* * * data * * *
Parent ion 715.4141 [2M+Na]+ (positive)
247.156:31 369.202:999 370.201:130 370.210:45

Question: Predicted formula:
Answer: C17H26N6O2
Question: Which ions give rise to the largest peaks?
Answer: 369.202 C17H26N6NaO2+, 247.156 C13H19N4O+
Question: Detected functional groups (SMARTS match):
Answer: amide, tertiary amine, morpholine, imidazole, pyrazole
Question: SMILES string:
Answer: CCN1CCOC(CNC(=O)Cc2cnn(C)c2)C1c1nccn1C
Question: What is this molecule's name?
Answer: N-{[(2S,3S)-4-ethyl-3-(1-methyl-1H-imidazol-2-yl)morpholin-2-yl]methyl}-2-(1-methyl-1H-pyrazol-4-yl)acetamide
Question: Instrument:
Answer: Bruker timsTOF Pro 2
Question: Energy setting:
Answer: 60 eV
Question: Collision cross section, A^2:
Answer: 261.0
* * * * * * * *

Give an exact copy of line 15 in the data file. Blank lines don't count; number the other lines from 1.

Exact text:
Question: Energy setting: